The Zone is an ongoing research project that has different extensions; previously it has been shown as a multiscreen video and sound installation at the New Art Exchange and the 5th Jerusalem Show. Currently the artists are continuing the research for different forms of presentation, including a publication in collaboration with artist Raouf Haj Yahia and writer Nasser Abou-Rahme.
“We will be reborn anew”- FATAH poster 1984
In what would appear to us as one of the darkest moments in Palestinian lived history, a ‘dream-world’ has somehow emerged in the West Bank: a host of commodified desires, semblance of normality, have been constructed atop the debris of political failure and collapse.
Here, new lifestyles, desires, senses of self mingle and collide with a persistent denial of the disasters of Palestine’s current situation.
The Zone when presented as a multi-screen video and sound installation, evokes both the phantasmagoria of the dream-world and the dystopia of the catastrophe, reflecting this state of being which is full of surrealism, absurdity and a growing sense of the uncanny.
The research for the project explores the particular dynamics that have brought about the construction of a consumerist regime out of the remains of an aborted Palestinian struggle. In previous works we have looked at the failure of the Palestinian resistance movement, but for this project, we wanted to focus on what happened after the failure: the transformation of the PLO into an ‘authority’ and eventually a ‘security’ regime.
What struck us as most significant is the way in which this new regime displaced the old collective ‘dreams’ and gave birth to new political discourses and desires largely centered on consumption.
Through the phantasmagoria of new commercial developments, advertisements and a political rebranding of the Palestinian ‘leadership’, a particular dream-image situated in a kind of neo-liberal creed is being projected in the public spaces of West Bank cities.
The images and discourses that had dominated the Palestinian landscape up until the after end of the Second Intifada- mostly political posters, graffiti or murals, have been for the most part systematically erased from the public space. Of course this not only raises questions about what is allowed or permitted to be displayed, but also how this visibility or its lack is shaping a radically different public imaginary at complete disjuncture with past narratives.
Continued research took us to Nablus where we discovered that the old city, in a similar way to Palestinian refugee camps, is still very much publicly marked with old political posters of martyrs from the second intifada and a large amount of shrines and monuments to martyrs.
In fact, posters are being periodically reprinted and according to residents of the old city, there are plans to expand and improve these existing shrines. Interestingly, this space still carries a visible temporal disjuncture, a publicly played out tension between the old and the new dream, in this case, quite literally translated in the spatial division between the old and new city of Nablus. At the outer limits of the old city a meeting of these two moments happens, a temporal overlay.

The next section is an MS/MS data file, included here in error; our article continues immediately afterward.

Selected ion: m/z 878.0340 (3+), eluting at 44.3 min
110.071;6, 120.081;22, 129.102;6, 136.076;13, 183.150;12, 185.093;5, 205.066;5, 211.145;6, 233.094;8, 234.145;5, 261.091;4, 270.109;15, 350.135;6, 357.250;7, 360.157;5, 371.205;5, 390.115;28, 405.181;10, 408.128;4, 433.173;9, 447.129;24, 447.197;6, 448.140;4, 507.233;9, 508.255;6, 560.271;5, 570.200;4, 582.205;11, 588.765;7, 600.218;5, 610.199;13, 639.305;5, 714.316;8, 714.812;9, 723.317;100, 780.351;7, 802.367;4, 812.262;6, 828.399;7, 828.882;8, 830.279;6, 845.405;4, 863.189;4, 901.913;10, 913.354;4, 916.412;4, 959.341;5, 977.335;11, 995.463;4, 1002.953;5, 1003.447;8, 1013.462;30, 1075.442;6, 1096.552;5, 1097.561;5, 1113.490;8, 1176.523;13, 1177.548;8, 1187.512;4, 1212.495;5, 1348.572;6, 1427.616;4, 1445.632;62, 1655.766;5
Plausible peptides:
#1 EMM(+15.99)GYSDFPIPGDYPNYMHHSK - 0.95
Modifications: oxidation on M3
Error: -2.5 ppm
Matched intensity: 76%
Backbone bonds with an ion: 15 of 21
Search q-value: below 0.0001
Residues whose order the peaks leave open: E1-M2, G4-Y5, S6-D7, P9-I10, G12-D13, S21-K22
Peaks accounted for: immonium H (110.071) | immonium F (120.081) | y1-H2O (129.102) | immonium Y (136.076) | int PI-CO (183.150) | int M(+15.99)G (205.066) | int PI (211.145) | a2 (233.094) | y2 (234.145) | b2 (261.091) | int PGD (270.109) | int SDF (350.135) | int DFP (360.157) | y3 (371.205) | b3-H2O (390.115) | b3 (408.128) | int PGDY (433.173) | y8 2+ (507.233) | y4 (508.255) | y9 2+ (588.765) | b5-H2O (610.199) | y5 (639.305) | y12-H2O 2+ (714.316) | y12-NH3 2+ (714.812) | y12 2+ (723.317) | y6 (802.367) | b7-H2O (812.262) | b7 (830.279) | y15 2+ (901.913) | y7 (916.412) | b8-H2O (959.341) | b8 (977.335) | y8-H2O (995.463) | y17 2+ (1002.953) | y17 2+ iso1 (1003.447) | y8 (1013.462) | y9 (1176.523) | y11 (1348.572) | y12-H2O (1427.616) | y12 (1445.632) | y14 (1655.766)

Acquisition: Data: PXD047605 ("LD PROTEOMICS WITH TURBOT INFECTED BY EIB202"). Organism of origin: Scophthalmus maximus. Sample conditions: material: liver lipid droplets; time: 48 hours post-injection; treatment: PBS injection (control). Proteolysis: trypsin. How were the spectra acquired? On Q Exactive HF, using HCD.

It is also here that we begin to witness a moment that is passing, a violent transition as it actively happens.
Yet it is not simply that the new is replacing the old, in some cases yes, but on many levels what we are seeing is the new permeated with the old. a hollowing out of the old dream/wish images rooted in a political reality (the dream of liberation that has marked the contemporary Palestinian experience for so long) and their rebirth in new ‘shells’, empty dream-images of a seemingly middle class utopia.
Many of the new advertisements appropriate a similar language and imagery to the PLO posters produced in the 60’s and 70’s, and in this way express a real utopian desire that is ultimately reified into a pure object.
New residential compounds multiply, whilst advertising billboards project images of consensual progress. The absurdities of this are clear when we just stop to consider that in order for us to invest in this new dream we must somehow ignore the increasingly visible violence of the colonial situation, this dreamworlds increasingly dystopian wider environment.
But the violence, in its political and physical incarnations, cannot be ignored. It’s in the intensifying colonial structures, the ever evolving technologies of control and surveillance; walls; watchtowers; bypass tunnels… the spatial ‘rearrangements’ that are taking place at the imposed limits of Palestinian centers.
It is here that dream becomes nightmare; this uncanny dialectic haunting a space at once filled with desire and disaster.
For two years from the balcony of our Ramallah apartment we documented an area in the centre of town rapidly developing, systematically old homes so quintessential of the place were torn down to make way for new commercial developments. Each video watched in isolation appears to depict a rather mundane, ordinary scene in a large town somewhere, but taken together begin to allude and enact a site of surveillance. Ultimately the scene is disturbed and put into question, is it just a growing town somewhere or are we in fact observing it from a watchtower?
The Zone was presented as an immersive environment, a site of ruin and dream, a physical reflection on a subjectivity marked by a double moment of colonial expansion/political defeat and impending statehood/consumptive regime.
In the narrow corridors and ominous room of The Zone the familiar feels strange, threatening, surveilled; at any given time one finds oneself navigating the dialectic of dreamworld and catastrophe, desire and disaster, past and present. The incongruence is arresting. The dissonance jarring.